road trips, the back seat it otherwise full of luggage, cooler, >>>>>>>> blankets/pillows/air mattress/etc.

    I've heard that some new cars don't even have a donut spare.

    As I said earlier, my wife's Mustang came with a 12V tire pump and a >>>>>> can of fix-a-flat.  No spare of any kind.

        With 4 little chunks of rubber being the only thing between you >>>>>>> and
    your last breath, Tires are not where I am going to cut corners. >>>>>>>
    I just "decomissioned" a set of 7 year old michelins with 80% tread >>>>>> >from the Ranger, as well as a 5 or 6 year old set of Michelind with >>>>>>> about 40% tread from the Sorento.

    What did you do with them? It seems that every car needs a different >>>>>> size. Maybe I misunderstood.  Do you still have the cars just that the >>>>>> tires are too old to trust? Why 80%?

    Possibly 2 reasons for thread being in good shape when retired.  The >>>>> vehicle is not driven much.  My wife's car falls in that catagory.  Over
    6 years old and plenty of tread.
    Or the winter summer swap out and the tires were only used half the
    year.
       The tires were SCRAPPED. Still have both vehicles. The truck is 26 >>>> years old come april, with 376000Km  on it and still going strong. The >>>> tires were wearing VERY well - so still had 80+% tread left but the
    sidewalls were cracking. Combination of low miles/only used haf the
    year amd plain old age.

    On the Kia I'm not  sure how many miles were on the tires as they were >>>> on the 5 year old vehicle when we bought it and they were NOT
    original. If they were the second set and the miles were put on in a
    uniform manner over the previous life of the car there were likely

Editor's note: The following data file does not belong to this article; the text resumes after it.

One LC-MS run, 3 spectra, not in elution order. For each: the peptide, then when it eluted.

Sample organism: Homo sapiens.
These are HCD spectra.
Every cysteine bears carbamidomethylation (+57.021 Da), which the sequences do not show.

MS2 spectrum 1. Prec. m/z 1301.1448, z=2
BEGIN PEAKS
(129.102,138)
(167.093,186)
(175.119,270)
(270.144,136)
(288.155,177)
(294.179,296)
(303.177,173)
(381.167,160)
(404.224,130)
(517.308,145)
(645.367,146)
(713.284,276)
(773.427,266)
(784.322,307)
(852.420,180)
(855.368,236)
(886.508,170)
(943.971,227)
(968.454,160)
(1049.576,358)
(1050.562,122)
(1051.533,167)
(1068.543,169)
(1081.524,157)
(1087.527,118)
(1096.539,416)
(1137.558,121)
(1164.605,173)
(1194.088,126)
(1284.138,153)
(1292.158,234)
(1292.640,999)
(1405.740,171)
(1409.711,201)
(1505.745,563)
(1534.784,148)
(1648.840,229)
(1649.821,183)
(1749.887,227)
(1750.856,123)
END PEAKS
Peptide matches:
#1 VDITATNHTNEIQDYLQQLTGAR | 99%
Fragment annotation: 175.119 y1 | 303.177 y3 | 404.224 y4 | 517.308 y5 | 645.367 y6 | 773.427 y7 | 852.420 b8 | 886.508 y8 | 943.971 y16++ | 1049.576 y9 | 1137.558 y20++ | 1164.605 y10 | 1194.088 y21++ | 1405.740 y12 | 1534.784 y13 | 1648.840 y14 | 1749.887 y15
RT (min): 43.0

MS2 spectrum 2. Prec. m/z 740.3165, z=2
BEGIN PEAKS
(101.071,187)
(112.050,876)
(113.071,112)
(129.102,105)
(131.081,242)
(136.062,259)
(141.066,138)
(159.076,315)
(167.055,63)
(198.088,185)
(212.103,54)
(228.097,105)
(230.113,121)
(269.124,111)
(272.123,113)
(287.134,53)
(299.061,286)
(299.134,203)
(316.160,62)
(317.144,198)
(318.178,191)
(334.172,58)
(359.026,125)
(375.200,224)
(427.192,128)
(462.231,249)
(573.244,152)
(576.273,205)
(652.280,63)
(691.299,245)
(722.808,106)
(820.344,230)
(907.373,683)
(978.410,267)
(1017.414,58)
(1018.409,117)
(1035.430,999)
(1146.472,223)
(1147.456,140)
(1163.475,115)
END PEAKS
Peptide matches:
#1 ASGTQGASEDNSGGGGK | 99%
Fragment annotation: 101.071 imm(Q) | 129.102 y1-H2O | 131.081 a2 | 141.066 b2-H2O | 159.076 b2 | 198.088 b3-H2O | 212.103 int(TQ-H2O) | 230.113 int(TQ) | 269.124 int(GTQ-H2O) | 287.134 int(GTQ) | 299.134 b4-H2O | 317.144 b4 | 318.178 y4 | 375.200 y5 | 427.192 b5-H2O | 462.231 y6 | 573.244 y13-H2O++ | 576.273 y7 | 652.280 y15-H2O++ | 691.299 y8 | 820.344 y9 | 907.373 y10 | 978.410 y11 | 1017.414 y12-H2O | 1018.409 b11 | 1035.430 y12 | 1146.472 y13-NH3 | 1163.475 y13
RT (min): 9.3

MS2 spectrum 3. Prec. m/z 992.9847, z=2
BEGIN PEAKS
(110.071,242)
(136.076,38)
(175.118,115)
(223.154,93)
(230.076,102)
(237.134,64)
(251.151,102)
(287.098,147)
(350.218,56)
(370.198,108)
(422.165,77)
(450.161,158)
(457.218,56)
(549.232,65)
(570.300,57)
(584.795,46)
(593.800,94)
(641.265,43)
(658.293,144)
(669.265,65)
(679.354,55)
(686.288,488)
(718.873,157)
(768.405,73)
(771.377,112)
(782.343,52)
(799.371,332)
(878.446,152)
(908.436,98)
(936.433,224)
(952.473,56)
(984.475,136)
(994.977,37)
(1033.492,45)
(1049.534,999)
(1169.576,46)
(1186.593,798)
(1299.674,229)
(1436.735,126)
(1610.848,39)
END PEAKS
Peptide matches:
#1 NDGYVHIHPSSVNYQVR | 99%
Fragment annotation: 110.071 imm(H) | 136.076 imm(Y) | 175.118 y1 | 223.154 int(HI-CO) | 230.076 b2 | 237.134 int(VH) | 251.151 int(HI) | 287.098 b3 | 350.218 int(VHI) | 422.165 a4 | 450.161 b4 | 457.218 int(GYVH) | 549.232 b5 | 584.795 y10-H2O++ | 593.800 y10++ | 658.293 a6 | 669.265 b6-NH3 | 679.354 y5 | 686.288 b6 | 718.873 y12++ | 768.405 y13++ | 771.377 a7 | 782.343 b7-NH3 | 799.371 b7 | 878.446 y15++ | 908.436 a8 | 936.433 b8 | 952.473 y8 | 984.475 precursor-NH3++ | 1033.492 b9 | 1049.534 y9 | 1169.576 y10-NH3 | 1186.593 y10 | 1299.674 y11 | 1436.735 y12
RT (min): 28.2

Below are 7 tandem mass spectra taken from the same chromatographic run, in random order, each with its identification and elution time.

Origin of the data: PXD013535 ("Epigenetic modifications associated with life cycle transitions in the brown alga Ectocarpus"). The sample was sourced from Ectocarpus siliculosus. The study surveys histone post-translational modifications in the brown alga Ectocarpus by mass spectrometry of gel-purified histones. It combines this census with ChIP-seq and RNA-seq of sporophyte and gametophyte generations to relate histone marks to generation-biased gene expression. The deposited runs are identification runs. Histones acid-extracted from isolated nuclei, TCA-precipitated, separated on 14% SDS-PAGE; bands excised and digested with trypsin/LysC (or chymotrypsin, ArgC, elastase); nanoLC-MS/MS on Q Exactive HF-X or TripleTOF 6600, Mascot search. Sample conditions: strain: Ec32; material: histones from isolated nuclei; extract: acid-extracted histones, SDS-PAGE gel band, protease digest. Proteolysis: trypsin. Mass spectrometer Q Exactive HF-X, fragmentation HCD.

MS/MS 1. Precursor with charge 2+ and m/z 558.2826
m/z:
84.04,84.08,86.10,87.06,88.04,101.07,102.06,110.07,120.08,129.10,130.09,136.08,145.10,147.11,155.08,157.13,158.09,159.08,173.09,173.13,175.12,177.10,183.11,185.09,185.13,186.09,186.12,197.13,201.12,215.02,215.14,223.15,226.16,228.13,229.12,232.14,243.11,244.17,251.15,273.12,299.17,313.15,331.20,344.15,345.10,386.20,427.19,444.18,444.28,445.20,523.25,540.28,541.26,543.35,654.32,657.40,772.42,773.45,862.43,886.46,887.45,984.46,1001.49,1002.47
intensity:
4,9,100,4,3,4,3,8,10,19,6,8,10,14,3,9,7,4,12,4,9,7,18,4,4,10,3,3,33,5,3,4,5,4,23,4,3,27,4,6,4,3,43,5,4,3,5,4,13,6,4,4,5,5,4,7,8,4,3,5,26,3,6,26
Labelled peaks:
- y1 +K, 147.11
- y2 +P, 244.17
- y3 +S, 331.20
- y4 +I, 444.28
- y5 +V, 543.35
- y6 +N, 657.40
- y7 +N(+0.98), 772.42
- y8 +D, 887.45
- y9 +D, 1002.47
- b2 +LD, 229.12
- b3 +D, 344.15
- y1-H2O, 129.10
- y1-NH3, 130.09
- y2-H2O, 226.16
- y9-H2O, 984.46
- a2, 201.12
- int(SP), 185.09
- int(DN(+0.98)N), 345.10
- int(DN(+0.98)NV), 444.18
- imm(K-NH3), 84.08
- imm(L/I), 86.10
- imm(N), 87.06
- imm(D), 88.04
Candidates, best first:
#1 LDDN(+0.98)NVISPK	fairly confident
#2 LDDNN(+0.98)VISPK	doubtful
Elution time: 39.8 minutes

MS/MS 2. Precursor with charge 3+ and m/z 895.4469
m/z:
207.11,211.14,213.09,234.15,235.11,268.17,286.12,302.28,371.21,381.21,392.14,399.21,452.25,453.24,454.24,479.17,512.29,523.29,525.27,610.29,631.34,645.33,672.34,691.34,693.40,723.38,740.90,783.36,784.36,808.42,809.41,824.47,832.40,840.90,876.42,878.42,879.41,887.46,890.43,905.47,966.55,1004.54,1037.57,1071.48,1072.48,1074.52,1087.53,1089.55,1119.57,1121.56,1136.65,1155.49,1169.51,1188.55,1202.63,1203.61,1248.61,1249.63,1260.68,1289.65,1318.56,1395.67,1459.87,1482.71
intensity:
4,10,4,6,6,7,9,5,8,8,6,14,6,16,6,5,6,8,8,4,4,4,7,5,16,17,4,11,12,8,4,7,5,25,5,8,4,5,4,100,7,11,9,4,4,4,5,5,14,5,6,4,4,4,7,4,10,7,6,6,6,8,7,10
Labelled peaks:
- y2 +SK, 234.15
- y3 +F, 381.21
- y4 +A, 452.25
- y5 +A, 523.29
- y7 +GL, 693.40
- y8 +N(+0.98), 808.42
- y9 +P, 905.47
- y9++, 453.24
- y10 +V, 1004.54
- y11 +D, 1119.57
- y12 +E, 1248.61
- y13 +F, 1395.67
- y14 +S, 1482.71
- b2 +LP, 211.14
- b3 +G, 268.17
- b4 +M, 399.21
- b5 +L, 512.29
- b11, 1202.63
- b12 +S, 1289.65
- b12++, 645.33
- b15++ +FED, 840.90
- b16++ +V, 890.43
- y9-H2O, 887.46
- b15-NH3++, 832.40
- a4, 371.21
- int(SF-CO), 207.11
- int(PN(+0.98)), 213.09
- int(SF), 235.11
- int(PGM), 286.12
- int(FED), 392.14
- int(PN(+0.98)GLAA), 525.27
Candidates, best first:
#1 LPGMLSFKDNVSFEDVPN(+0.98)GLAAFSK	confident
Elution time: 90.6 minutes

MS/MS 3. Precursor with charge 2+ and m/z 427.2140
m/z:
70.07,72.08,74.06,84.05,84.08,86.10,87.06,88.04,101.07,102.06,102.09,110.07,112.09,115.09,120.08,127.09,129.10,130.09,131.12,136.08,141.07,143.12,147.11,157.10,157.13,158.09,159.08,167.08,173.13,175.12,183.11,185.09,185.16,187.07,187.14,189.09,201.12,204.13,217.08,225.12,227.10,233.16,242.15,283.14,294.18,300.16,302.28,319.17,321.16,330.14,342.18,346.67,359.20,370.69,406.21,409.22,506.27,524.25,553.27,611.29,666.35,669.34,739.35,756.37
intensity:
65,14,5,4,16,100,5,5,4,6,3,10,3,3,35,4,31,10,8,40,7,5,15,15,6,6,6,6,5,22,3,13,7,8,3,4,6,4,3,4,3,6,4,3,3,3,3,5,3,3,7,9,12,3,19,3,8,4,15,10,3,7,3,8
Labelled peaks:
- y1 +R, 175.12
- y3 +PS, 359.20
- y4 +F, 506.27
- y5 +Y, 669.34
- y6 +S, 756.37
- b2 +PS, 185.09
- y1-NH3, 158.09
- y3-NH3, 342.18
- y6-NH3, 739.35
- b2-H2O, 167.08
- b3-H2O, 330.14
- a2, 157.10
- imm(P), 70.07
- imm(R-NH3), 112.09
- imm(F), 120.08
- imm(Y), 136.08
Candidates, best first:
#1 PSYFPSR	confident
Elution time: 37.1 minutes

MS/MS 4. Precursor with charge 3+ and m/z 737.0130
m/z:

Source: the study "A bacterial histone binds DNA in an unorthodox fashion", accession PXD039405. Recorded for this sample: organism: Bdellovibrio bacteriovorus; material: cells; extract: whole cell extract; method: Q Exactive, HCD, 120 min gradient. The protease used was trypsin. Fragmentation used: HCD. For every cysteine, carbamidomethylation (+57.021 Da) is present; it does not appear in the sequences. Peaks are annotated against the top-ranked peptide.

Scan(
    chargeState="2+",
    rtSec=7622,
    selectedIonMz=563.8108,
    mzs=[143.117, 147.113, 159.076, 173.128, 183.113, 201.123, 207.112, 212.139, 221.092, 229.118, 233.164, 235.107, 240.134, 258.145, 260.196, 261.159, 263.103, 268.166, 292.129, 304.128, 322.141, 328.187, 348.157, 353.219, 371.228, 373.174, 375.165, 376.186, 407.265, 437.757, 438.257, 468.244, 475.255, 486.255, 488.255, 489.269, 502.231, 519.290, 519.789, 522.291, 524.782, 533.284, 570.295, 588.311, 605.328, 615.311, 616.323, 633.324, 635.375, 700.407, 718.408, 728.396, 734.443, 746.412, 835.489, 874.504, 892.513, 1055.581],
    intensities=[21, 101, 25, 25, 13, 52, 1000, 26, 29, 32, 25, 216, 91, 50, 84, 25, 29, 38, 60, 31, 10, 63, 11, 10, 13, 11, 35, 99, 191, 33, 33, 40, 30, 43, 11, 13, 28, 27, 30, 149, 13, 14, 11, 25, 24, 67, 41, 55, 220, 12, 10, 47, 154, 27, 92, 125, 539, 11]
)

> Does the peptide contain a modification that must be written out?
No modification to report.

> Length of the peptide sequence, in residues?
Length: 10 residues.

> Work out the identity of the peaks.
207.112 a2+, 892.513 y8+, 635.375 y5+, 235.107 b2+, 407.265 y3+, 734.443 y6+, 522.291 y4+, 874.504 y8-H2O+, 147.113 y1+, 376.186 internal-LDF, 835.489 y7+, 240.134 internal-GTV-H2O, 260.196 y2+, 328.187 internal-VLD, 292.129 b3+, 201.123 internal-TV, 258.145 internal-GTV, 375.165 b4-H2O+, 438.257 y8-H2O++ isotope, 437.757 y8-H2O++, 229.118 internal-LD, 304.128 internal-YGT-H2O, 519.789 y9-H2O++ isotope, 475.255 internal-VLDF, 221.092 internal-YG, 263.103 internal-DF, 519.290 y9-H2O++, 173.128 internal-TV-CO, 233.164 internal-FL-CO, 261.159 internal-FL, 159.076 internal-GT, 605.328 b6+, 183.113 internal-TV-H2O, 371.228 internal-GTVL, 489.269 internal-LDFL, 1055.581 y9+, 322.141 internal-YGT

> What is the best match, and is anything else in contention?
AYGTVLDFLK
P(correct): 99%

about 80000km on them. The tread was getting thin and, being
    Michelins, the sidewalls were also starting to crack.

    I've never seen such new tires with cracking side walls.  I would not
    buy that brand again if I were you.

    Brand has nothing to do with cracking on the sidewall. That is a defect
    and every manufacturer puts out some duds. This happened to me with
    Michelin LTX M/S.
    Michelin authorized replacement at about 24K. The next set of Michelin,
    same tire, wore out in less than 25K. They adjusted the set again.

    At best they've pro-rated them, then charged full retail. Sale price,
    often at the same time, was a better deal.

    Yes, they always prorate from the retail price and if the tire needs to
    be replaced, later in it's life, buying at the sale price can often be
    less expensive. IIRC thse had a 70K mileage warranty and were wearing
    well, other than the sidewall checking. So I got a pretty good
    adjustment on replacements. The second set were worn out, according to Discount Tire, and the pro-rated cost was also pretty good.

    The trick is to bypass the retailer all together and go directly to the manufacturers web site to get assistance. Once upon a time I ran a tire
    store and learned a few tricks to get things done. ;~)
    If you cal the manufacturer be sure to give them the specifics. Tread
    depth and mileage and the issue.

    In the last case DT said 2 tires qualified to be adjusted the other 2
    were not. A call to Michelin indicating that the other 2 tires were
    about 1/16" from qualifying. They authorized replacement of all four
    and called my dealer to set that up.